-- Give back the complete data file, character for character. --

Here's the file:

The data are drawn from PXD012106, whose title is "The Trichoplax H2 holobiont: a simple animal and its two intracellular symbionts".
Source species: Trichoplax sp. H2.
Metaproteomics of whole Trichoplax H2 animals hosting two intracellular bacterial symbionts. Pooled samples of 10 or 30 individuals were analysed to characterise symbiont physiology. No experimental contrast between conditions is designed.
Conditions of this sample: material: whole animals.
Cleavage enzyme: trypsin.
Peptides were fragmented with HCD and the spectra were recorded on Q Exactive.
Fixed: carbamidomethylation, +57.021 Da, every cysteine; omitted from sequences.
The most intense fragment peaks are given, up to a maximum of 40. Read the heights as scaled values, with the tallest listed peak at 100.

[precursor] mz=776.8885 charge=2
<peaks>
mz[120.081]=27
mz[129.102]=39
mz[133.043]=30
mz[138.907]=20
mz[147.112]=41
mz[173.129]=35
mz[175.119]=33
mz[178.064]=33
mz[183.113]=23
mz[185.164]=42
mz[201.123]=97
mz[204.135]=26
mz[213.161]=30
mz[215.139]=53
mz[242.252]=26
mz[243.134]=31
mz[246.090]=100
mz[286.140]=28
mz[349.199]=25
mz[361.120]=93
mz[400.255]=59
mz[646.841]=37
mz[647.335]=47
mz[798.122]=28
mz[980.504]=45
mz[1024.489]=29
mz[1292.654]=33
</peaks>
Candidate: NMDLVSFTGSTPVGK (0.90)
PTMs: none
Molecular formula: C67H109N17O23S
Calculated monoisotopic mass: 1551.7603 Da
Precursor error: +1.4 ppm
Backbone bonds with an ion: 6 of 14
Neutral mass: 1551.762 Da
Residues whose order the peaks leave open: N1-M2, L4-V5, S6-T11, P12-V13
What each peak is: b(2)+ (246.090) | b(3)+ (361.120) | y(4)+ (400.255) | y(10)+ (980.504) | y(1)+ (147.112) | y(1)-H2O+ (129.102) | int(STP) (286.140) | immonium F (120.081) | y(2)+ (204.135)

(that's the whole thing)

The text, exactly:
The data are drawn from PXD012106, whose title is "The Trichoplax H2 holobiont: a simple animal and its two intracellular symbionts".
Source species: Trichoplax sp. H2.
Metaproteomics of whole Trichoplax H2 animals hosting two intracellular bacterial symbionts. Pooled samples of 10 or 30 individuals were analysed to characterise symbiont physiology. No experimental contrast between conditions is designed.
Conditions of this sample: material: whole animals.
Cleavage enzyme: trypsin.
Peptides were fragmented with HCD and the spectra were recorded on Q Exactive.
Fixed: carbamidomethylation, +57.021 Da, every cysteine; omitted from sequences.
The most intense fragment peaks are given, up to a maximum of 40. Read the heights as scaled values, with the tallest listed peak at 100.

[precursor] mz=776.8885 charge=2
<peaks>
mz[120.081]=27
mz[129.102]=39
mz[133.043]=30
mz[138.907]=20
mz[147.112]=41
mz[173.129]=35
mz[175.119]=33
mz[178.064]=33
mz[183.113]=23
mz[185.164]=42
mz[201.123]=97
mz[204.135]=26
mz[213.161]=30
mz[215.139]=53
mz[242.252]=26
mz[243.134]=31
mz[246.090]=100
mz[286.140]=28
mz[349.199]=25
mz[361.120]=93
mz[400.255]=59
mz[646.841]=37
mz[647.335]=47
mz[798.122]=28
mz[980.504]=45
mz[1024.489]=29
mz[1292.654]=33
</peaks>
Candidate: NMDLVSFTGSTPVGK (0.90)
PTMs: none
Molecular formula: C67H109N17O23S
Calculated monoisotopic mass: 1551.7603 Da
Precursor error: +1.4 ppm
Backbone bonds with an ion: 6 of 14
Neutral mass: 1551.762 Da
Residues whose order the peaks leave open: N1-M2, L4-V5, S6-T11, P12-V13
What each peak is: b(2)+ (246.090) | b(3)+ (361.120) | y(4)+ (400.255) | y(10)+ (980.504) | y(1)+ (147.112) | y(1)-H2O+ (129.102) | int(STP) (286.140) | immonium F (120.081) | y(2)+ (204.135)